(I know there are many parents and members of the helping professions who are allergic to the details of international finance and economics. You might even tune out to the details of these financial elements in my presentation. Try not to do that. It’s important to understand this stuff. We wish to highlight its potential connection to treating patients. I have underlined phrases that relate to the recurring themes in our presentation.)

Now, please read this article from Barron’s followed by Stephen S. Roach in PROJECT SYNDICATE. They both despair about the political and economic featherbedding and the resulting malinvestment to which they lead.



“The Federal Budget Mess Is Getting Worse Again

The U.S. is another year older and deeper in debt.

By Thomas G. Donlan”

“After adjusting for the 92% decline in the value of the dollar since World War II, the 1946 debt works out to be just $3.28 trillion. However, 1946 still holds another record at 118% of gross domestic product, compared with 101.8% now.

There is another important difference between 1946 and the present: After WW II, the borrowing all but stopped, and the country’s economy grew faster than federal spending. Today, nobody intends to stop the borrowing, and the economy is sluggish.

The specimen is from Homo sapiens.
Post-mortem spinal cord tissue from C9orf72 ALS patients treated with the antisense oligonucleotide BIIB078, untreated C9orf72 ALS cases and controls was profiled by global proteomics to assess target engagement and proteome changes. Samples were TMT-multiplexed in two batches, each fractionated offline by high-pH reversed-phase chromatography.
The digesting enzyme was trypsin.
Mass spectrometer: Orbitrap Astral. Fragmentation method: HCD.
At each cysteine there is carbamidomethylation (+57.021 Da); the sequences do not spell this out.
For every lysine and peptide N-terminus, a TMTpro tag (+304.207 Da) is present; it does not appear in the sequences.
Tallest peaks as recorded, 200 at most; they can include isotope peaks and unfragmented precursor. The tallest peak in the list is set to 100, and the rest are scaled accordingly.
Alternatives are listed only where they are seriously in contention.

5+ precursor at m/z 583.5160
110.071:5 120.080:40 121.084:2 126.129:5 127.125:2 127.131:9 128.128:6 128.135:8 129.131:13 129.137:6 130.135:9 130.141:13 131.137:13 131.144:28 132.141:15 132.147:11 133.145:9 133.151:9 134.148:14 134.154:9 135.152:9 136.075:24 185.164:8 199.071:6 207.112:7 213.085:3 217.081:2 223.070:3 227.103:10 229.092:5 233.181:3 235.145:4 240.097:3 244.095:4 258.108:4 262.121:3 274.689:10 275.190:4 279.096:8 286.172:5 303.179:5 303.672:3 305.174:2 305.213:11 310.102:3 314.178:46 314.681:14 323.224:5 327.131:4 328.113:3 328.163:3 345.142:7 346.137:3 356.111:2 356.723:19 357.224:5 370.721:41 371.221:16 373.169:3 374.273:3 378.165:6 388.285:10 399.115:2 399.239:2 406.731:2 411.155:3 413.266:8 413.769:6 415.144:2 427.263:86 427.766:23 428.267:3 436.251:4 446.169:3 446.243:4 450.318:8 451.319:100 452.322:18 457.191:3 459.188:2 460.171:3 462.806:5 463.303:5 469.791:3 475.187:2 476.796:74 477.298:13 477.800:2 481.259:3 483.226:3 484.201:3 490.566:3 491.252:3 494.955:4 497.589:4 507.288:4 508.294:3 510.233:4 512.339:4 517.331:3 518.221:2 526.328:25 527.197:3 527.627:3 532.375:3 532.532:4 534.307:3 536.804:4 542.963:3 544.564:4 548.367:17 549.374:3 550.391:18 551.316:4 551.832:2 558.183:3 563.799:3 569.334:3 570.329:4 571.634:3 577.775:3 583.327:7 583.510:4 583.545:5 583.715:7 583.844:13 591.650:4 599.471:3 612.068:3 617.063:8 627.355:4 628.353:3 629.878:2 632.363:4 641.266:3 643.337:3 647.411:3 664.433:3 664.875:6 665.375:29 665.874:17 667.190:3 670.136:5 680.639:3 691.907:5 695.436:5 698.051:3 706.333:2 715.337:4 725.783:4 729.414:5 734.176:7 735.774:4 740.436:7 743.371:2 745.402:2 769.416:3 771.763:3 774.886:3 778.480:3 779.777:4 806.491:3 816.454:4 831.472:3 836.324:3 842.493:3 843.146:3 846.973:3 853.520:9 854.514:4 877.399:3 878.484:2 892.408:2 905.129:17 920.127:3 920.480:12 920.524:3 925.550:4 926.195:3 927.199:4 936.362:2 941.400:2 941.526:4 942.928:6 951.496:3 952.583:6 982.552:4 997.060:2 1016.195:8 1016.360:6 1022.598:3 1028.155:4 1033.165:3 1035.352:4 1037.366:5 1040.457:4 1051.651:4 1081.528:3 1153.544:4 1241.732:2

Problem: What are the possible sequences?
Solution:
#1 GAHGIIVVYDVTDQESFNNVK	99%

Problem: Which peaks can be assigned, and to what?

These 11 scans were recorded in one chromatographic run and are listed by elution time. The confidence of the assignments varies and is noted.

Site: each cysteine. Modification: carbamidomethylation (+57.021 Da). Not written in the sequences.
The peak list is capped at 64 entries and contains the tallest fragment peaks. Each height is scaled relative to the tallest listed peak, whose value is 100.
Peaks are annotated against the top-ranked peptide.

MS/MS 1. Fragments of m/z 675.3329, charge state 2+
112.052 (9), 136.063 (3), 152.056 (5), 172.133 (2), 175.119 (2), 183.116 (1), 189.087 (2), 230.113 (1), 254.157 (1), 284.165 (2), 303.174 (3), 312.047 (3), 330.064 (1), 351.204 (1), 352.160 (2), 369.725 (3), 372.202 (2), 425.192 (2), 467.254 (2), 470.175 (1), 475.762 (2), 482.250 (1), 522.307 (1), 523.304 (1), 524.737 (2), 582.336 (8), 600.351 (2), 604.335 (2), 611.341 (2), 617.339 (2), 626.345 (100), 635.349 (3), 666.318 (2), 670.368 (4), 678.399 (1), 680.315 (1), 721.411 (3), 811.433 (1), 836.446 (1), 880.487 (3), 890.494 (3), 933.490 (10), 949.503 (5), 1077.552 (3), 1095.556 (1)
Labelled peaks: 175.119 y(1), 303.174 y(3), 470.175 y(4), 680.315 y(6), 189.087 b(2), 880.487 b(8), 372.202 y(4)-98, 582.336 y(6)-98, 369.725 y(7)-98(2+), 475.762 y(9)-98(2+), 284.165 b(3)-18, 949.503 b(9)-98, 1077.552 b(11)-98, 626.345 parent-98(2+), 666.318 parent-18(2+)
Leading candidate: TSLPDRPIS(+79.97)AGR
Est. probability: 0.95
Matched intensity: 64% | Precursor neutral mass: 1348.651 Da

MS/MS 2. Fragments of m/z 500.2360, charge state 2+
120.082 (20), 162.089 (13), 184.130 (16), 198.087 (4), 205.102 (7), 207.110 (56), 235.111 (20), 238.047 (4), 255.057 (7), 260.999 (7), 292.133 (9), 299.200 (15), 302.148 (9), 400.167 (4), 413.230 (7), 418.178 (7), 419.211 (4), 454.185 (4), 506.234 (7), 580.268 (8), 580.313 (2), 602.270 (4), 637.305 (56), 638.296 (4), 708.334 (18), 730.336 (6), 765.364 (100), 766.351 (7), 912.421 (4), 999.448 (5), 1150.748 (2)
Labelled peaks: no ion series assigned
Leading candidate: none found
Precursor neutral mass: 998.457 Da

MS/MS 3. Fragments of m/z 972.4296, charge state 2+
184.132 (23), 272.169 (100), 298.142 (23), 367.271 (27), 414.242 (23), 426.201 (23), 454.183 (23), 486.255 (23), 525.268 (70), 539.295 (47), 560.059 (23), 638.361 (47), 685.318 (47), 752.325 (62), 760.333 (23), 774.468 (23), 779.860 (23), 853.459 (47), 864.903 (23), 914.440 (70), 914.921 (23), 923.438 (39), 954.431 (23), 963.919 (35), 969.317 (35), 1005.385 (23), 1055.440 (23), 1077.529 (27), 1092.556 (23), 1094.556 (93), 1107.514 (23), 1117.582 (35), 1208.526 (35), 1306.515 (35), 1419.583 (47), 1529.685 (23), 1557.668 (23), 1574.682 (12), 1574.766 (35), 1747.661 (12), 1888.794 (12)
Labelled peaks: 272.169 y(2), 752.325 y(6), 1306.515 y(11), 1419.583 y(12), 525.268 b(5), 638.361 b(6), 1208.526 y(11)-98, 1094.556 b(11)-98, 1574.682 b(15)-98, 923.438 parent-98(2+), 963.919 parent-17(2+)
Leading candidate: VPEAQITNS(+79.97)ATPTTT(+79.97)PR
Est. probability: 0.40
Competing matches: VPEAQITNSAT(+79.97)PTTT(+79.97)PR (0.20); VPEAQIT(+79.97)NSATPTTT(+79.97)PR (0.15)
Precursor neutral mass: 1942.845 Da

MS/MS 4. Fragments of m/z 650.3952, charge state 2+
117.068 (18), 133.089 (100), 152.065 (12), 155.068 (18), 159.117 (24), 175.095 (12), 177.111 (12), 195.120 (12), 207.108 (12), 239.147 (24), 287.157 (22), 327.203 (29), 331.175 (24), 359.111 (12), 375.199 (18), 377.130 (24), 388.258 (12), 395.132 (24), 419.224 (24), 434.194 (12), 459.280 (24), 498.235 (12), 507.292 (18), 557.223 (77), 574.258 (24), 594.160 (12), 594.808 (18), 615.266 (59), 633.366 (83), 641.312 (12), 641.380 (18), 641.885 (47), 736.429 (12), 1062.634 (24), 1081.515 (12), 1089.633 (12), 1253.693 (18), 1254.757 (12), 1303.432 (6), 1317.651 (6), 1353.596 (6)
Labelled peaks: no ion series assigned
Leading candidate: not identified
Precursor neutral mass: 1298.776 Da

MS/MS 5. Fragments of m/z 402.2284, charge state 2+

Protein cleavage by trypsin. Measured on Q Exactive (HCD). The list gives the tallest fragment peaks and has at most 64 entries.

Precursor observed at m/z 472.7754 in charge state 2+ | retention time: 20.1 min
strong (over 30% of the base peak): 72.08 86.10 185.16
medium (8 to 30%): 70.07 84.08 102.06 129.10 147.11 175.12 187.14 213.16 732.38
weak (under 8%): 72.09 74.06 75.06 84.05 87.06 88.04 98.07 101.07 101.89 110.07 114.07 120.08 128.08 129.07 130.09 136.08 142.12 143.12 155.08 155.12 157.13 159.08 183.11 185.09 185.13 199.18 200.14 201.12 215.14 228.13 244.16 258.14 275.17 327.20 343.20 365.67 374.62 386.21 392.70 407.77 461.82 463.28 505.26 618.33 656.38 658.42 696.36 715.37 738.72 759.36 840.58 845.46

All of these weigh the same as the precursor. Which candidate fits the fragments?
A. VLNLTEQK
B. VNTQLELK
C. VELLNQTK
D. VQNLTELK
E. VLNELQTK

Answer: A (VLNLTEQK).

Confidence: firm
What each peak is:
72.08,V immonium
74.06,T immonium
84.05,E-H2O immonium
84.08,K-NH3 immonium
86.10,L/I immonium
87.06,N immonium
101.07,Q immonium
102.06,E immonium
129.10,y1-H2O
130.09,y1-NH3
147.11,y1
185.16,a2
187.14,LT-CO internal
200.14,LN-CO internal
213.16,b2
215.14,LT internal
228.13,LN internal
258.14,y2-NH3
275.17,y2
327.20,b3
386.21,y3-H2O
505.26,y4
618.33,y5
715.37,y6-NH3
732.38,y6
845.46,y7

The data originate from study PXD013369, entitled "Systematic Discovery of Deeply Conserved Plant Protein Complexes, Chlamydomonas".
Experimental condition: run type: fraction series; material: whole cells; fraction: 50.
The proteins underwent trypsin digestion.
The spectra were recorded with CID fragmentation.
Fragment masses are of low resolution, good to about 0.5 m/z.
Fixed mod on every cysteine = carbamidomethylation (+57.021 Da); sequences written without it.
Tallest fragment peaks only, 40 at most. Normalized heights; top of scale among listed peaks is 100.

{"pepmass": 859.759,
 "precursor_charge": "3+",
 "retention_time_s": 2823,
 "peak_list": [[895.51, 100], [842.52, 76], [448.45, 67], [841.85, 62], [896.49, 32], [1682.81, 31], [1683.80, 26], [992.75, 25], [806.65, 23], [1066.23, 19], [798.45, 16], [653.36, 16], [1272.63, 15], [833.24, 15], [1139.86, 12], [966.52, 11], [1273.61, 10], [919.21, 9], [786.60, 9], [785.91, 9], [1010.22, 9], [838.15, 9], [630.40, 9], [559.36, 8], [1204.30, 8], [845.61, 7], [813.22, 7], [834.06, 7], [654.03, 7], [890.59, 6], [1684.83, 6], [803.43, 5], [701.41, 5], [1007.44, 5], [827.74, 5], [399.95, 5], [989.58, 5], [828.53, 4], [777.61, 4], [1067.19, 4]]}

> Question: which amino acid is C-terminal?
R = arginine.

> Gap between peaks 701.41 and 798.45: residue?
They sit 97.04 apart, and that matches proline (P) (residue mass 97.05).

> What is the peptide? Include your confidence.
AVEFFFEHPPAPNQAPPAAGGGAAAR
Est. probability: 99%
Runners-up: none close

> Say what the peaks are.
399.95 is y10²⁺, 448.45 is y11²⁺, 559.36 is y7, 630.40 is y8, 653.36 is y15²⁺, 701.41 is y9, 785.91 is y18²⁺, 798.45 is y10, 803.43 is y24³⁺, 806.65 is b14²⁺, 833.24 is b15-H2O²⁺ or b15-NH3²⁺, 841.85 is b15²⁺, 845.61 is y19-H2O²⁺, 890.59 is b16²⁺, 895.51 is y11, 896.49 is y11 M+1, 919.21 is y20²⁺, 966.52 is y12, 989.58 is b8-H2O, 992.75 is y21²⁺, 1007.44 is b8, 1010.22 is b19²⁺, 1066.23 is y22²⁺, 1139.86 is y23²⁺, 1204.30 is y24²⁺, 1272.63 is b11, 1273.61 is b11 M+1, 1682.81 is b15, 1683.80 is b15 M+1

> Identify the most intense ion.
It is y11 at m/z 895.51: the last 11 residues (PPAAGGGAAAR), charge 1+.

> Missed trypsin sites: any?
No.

When a war ends, we don’t keep blowing things up. But there’s no end to spending on big programs for people—Social Security, Medicare, Obamacare, and Medicaid. By the way, federal accounting does not deign to notice about $90 trillion worth of promises to present and future beneficiaries…”

“… Still, it would be a good idea for presidents and congressional budget committees to draft balanced budgets, showing what kind of spending cuts they would enact if they had to live within their means. It would be just for show, of course….”

“. …If, by some frightful miracle, the president’s budget is passed as written and remained law for 10 years, federal taxes would reach 20% of GDP for the first time since fiscal 2000, when the economy was unexpectedly booming. But it still wouldn’t balance…”

“…but posturing is all they’ve got in the modern era….”

"...House Speaker Paul Ryan noted accurately that the new budget is the eighth one drafted by Obama that showed no path to a future in which revenues and expenditures could be balanced. How shocking….”

“…We also know that when the U.S. government gets more tax revenues, it spends like a college freshman with a new credit card. Democrats and Republicans are the two wings of the Something-for-Nothing Party…”